Roadside Caterpillar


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By Kelly Madigan

After you search a hundred milkweed plants or so for caterpillars, you begin to pick up on the telltale signs that they are occupying a particular stem. Frass, primarily. Which is just another word for poop, which itself is another word for excrement. Caterpillars are voracious, and all that input means there must be some output, which looks like miniature kibble, dry and squareish, and it tends to collect on the leaf or leaves below the place where the fellow is munching. While the cat’ herself might be on the underside of the leaf, the frass is always on the top side, easily seen, and gives her location away.

I’ve spent a few hours today wading through wet roadsides to examine milkweed plants, grasping in one hand a glass jar with a screw-on screen top, using my free hand to tip the plants to one side and then the other to peek at the underside of leaves. As a result, I have about ten caterpillars to add to the six already housed in an aquarium.

The season is turning here, and monarchs are heavy into fall migration, pointed toward their overwintering grounds in Mexico. These caterpillars are the late season crop, unlikely to mature fast enough to join the winged adults before a hard freeze. In the aquarium they’ll be hand-fed milkweed and make their chrysalises on the screened cover. When they emerge as adult monarchs, decisions will be made based on the weather. A slow, warm fall might see them joining the others in Mexico. Harsher conditions will make them an indoor curiosity, fed orange slices and nectar and given as much room as possible to utilize their newly formed wings with their iconic orange and black design.

Unless that unusually warm fall season materializes, what I am doing here is unlikely to bolster the dwindled numbers of monarchs whatsoever. These guys would die in the roadside ditches with the freeze and now might die in captivity, unable to breed in either scenario. So why am I here, wet to the knees from the rain-washed grasses, dodging the deep webbed tunnels of wolf spiders, and the arched daddy longlegs, and the biting flies and mosquitoes that seem more vicious than usual as fall approaches?

It’s hard to say, exactly. I fell for my first monarch as a child, one injured in some way that left it healthy but unable to fly. She lived on my shoulder and was fed sugar water, and I called her Mona Lisa. Her appearance felt charmed—a butterfly landing in my life, unexpected and fascinating. Much later, learning the monarch’s eastern migration was in peril from a variety of setbacks, and that the overall numbers had reduced by a sobering amount, people began to call into question whether generations to come would know the monarch in the ways most US residents take for granted.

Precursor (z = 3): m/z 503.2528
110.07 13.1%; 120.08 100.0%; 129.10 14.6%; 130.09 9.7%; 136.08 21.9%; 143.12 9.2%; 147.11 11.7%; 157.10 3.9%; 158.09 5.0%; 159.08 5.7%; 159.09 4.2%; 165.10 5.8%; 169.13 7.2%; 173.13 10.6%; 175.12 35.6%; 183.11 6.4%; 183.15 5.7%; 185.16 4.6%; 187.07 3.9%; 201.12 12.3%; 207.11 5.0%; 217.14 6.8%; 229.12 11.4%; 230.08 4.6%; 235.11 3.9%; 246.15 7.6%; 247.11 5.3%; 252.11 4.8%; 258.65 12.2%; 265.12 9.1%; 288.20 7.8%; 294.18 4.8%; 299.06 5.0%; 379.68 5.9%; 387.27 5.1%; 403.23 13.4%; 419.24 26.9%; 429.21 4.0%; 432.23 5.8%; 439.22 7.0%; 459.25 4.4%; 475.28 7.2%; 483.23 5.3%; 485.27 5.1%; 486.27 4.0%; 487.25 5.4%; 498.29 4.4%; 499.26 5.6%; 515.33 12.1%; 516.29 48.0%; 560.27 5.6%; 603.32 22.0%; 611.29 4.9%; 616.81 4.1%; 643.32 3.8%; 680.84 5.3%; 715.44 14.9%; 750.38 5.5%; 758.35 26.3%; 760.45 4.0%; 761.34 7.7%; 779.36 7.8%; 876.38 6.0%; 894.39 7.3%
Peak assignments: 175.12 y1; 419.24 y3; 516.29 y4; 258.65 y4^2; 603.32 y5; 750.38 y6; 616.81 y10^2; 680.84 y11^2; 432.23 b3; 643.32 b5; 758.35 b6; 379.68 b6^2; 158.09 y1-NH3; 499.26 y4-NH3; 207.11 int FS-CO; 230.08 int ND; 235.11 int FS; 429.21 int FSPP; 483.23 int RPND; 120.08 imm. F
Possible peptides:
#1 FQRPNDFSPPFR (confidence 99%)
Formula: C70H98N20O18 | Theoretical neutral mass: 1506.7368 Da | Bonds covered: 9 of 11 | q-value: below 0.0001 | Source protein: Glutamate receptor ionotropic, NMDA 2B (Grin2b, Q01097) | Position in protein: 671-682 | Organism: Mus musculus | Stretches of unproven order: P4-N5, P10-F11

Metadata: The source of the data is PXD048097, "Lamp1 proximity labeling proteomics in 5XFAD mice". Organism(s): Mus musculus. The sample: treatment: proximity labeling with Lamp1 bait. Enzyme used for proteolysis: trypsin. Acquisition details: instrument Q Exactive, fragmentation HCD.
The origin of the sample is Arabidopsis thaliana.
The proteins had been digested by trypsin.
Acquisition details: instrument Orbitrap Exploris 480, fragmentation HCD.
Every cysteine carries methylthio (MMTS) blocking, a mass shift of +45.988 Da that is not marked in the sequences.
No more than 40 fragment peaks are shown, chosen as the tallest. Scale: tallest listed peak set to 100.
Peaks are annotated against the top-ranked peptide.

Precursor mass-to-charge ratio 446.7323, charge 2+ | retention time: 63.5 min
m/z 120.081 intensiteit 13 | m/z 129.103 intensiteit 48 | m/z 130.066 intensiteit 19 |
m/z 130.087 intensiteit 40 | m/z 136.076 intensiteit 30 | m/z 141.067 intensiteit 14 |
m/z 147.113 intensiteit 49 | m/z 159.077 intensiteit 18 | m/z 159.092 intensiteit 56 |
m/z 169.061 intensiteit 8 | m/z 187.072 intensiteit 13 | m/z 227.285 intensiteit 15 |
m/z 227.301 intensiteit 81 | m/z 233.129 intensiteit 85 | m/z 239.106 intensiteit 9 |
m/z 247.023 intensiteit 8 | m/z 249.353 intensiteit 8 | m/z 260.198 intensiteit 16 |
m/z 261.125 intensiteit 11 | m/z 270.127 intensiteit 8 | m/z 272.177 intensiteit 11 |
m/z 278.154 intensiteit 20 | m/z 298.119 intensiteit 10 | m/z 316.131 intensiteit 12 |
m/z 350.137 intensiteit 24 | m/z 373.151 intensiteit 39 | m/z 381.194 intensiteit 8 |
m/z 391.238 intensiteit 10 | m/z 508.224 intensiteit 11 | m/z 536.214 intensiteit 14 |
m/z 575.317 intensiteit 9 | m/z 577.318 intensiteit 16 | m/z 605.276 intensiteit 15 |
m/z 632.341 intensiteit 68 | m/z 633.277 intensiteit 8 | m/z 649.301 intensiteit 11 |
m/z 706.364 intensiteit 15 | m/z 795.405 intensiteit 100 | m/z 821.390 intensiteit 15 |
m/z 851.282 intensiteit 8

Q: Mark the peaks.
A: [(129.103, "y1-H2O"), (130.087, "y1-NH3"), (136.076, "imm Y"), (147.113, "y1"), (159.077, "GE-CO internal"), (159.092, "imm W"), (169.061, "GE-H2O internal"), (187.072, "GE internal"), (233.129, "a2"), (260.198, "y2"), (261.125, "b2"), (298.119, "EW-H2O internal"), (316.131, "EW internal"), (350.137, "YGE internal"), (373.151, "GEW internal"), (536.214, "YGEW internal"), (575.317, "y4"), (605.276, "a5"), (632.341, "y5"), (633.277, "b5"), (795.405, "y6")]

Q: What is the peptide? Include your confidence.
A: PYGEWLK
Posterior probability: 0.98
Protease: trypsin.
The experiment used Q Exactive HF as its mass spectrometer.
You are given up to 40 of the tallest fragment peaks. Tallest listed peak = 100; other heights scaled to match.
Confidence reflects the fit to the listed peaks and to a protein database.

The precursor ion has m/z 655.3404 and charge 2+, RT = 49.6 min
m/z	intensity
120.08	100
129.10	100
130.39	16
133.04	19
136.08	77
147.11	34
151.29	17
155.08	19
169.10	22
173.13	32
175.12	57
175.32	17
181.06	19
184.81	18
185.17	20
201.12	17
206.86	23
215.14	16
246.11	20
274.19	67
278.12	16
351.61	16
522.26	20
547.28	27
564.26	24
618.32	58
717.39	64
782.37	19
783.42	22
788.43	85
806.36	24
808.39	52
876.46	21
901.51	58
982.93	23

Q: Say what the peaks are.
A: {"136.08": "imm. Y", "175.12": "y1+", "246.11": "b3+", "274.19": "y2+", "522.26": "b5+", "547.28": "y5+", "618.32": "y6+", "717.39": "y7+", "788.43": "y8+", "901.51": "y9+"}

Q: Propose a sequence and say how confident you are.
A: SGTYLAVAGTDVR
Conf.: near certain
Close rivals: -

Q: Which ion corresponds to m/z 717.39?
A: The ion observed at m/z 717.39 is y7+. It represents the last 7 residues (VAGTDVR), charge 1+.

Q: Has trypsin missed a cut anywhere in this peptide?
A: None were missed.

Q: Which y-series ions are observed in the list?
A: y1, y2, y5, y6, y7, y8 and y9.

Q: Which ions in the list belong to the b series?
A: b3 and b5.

My response to news that concerns me is often to step in deeper, so a few years ago I learned how to raise a caterpillar after plucking one from a milkweed plant that was in the path of a crop-dusting plane. She grew and thrived and eventually formed a chrysalis at the top of her glass container, and one rainy morning just before dawn, she emerged and uncrumpled, clearly now a “he” and not a “she.” (The sex of monarch butterflies is easy to discern. Not so much caterpillars.) With the help of a dedicated monarch researcher, I learned how to tag her, how to store her peacefully and alive in an envelope until the rain stopped, and released her.

I’ve been cheering the efforts being made to improve conditions for monarchs, knowing those actions support other insects, many of them pollinators, and therefore the entire food chain. Last year I suggested we plant milkweed in graveyards—along the fence lines, in memorial gardens, and on the gravesites themselves where possible—to build a checkerboard of stations across the country where monarchs might safely nectar and breed. Individuals responded, and cemetery board members responded, and milkweed was planted in graveyards, in fields, along roadsides, and in personal gardens. A little victory.

Rearing monarchs in captivity, ones that would die before coming into adulthood otherwise, brings me back to the wonder of the little girl who had a butterfly on her shoulder. Peering into the aquarium, listening to the audible sound of a caterpillar chewing, admiring the green chrysalis dangling from its sturdy but delicate stem, and then awakening to a butterfly carefully extending herself for the first time engages my senses. Our own transformations aren’t always so visible. I’m glad to be in the roadside ditches today, happy to find milkweed growing, delighted to find caterpillars on them, and grateful to be offering them a little help, a shelter from the cold snap, a chance.

Image Credits: All photos are provided by the author.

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